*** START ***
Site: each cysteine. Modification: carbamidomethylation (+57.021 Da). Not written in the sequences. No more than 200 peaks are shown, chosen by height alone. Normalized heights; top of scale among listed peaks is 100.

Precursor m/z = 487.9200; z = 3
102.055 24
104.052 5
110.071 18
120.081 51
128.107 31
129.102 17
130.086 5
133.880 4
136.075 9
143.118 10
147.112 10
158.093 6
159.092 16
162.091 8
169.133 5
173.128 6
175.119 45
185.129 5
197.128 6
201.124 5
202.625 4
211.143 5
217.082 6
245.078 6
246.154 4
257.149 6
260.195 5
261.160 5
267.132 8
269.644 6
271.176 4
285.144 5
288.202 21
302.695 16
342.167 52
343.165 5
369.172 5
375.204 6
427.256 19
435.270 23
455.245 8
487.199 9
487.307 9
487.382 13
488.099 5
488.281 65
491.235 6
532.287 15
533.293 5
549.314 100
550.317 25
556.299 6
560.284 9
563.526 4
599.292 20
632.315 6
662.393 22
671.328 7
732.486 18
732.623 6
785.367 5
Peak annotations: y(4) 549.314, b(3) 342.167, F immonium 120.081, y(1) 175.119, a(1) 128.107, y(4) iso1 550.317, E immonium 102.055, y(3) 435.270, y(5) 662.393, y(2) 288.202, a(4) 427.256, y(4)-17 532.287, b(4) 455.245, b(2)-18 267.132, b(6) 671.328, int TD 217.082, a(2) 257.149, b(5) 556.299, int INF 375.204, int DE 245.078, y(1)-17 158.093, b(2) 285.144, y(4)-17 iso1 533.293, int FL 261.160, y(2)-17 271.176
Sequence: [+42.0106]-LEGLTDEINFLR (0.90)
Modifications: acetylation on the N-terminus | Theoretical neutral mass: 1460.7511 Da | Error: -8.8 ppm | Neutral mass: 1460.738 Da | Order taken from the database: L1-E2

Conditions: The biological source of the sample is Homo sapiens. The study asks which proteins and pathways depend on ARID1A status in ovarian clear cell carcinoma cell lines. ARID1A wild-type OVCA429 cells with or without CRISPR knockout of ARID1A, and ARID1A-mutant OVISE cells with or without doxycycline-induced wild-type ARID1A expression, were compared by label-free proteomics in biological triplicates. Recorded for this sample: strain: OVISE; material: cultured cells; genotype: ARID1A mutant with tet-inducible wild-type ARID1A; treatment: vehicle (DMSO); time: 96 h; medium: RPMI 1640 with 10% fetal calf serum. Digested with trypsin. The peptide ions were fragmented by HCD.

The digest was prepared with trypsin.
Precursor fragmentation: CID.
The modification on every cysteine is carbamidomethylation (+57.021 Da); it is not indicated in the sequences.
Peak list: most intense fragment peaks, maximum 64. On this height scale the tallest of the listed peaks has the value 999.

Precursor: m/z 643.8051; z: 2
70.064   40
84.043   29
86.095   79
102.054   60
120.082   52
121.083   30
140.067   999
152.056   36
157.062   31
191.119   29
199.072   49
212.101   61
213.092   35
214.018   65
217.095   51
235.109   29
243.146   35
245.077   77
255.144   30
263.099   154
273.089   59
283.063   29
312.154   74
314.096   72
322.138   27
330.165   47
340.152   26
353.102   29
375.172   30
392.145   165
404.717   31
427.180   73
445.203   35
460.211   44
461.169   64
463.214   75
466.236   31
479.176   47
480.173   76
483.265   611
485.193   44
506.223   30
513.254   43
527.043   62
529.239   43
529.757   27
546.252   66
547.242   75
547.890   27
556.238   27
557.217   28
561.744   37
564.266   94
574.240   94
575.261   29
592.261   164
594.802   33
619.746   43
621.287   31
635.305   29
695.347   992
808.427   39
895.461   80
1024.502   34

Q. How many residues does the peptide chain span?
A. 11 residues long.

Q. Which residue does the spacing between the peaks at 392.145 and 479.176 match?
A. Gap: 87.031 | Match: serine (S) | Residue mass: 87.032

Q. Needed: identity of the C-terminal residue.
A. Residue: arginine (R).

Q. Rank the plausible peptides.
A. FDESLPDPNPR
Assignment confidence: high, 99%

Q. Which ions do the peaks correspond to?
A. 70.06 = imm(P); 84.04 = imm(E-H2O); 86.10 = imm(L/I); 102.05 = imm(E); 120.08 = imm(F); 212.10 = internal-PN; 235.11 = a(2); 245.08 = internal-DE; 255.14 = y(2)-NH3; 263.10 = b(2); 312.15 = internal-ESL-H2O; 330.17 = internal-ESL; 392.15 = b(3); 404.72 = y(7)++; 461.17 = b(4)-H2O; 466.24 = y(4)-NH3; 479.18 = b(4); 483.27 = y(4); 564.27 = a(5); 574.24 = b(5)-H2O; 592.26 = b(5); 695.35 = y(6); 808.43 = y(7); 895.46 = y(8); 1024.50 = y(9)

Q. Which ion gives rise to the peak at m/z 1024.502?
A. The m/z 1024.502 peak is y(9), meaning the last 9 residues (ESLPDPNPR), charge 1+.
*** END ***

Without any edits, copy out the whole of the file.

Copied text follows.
Site: each cysteine. Modification: carbamidomethylation (+57.021 Da). Not written in the sequences. No more than 200 peaks are shown, chosen by height alone. Normalized heights; top of scale among listed peaks is 100.

Precursor m/z = 487.9200; z = 3
102.055 24
104.052 5
110.071 18
120.081 51
128.107 31
129.102 17
130.086 5
133.880 4
136.075 9
143.118 10
147.112 10
158.093 6
159.092 16
162.091 8
169.133 5
173.128 6
175.119 45
185.129 5
197.128 6
201.124 5
202.625 4
211.143 5
217.082 6
245.078 6
246.154 4
257.149 6
260.195 5
261.160 5
267.132 8
269.644 6
271.176 4
285.144 5
288.202 21
302.695 16
342.167 52
343.165 5
369.172 5
375.204 6
427.256 19
435.270 23
455.245 8
487.199 9
487.307 9
487.382 13
488.099 5
488.281 65
491.235 6
532.287 15
533.293 5
549.314 100
550.317 25
556.299 6
560.284 9
563.526 4
599.292 20
632.315 6
662.393 22
671.328 7
732.486 18
732.623 6
785.367 5
Peak annotations: y(4) 549.314, b(3) 342.167, F immonium 120.081, y(1) 175.119, a(1) 128.107, y(4) iso1 550.317, E immonium 102.055, y(3) 435.270, y(5) 662.393, y(2) 288.202, a(4) 427.256, y(4)-17 532.287, b(4) 455.245, b(2)-18 267.132, b(6) 671.328, int TD 217.082, a(2) 257.149, b(5) 556.299, int INF 375.204, int DE 245.078, y(1)-17 158.093, b(2) 285.144, y(4)-17 iso1 533.293, int FL 261.160, y(2)-17 271.176
Sequence: [+42.0106]-LEGLTDEINFLR (0.90)
Modifications: acetylation on the N-terminus | Theoretical neutral mass: 1460.7511 Da | Error: -8.8 ppm | Neutral mass: 1460.738 Da | Order taken from the database: L1-E2

Conditions: The biological source of the sample is Homo sapiens. The study asks which proteins and pathways depend on ARID1A status in ovarian clear cell carcinoma cell lines. ARID1A wild-type OVCA429 cells with or without CRISPR knockout of ARID1A, and ARID1A-mutant OVISE cells with or without doxycycline-induced wild-type ARID1A expression, were compared by label-free proteomics in biological triplicates. Recorded for this sample: strain: OVISE; material: cultured cells; genotype: ARID1A mutant with tet-inducible wild-type ARID1A; treatment: vehicle (DMSO); time: 96 h; medium: RPMI 1640 with 10% fetal calf serum. Digested with trypsin. The peptide ions were fragmented by HCD.

The digest was prepared with trypsin.
Precursor fragmentation: CID.
The modification on every cysteine is carbamidomethylation (+57.021 Da); it is not indicated in the sequences.
Peak list: most intense fragment peaks, maximum 64. On this height scale the tallest of the listed peaks has the value 999.

Precursor: m/z 643.8051; z: 2
70.064   40
84.043   29
86.095   79
102.054   60
120.082   52
121.083   30
140.067   999
152.056   36
157.062   31
191.119   29
199.072   49
212.101   61
213.092   35
214.018   65
217.095   51
235.109   29
243.146   35
245.077   77
255.144   30
263.099   154
273.089   59
283.063   29
312.154   74
314.096   72
322.138   27
330.165   47
340.152   26
353.102   29
375.172   30
392.145   165
404.717   31
427.180   73
445.203   35
460.211   44
461.169   64
463.214   75
466.236   31
479.176   47
480.173   76
483.265   611
485.193   44
506.223   30
513.254   43
527.043   62
529.239   43
529.757   27
546.252   66
547.242   75
547.890   27
556.238   27
557.217   28
561.744   37
564.266   94
574.240   94
575.261   29
592.261   164
594.802   33
619.746   43
621.287   31
635.305   29
695.347   992
808.427   39
895.461   80
1024.502   34

Q. How many residues does the peptide chain span?
A. 11 residues long.

Q. Which residue does the spacing between the peaks at 392.145 and 479.176 match?
A. Gap: 87.031 | Match: serine (S) | Residue mass: 87.032

Q. Needed: identity of the C-terminal residue.
A. Residue: arginine (R).

Q. Rank the plausible peptides.
A. FDESLPDPNPR
Assignment confidence: high, 99%

Q. Which ions do the peaks correspond to?
A. 70.06 = imm(P); 84.04 = imm(E-H2O); 86.10 = imm(L/I); 102.05 = imm(E); 120.08 = imm(F); 212.10 = internal-PN; 235.11 = a(2); 245.08 = internal-DE; 255.14 = y(2)-NH3; 263.10 = b(2); 312.15 = internal-ESL-H2O; 330.17 = internal-ESL; 392.15 = b(3); 404.72 = y(7)++; 461.17 = b(4)-H2O; 466.24 = y(4)-NH3; 479.18 = b(4); 483.27 = y(4); 564.27 = a(5); 574.24 = b(5)-H2O; 592.26 = b(5); 695.35 = y(6); 808.43 = y(7); 895.46 = y(8); 1024.50 = y(9)

Q. Which ion gives rise to the peak at m/z 1024.502?
A. The m/z 1024.502 peak is y(9), meaning the last 9 residues (ESLPDPNPR), charge 1+.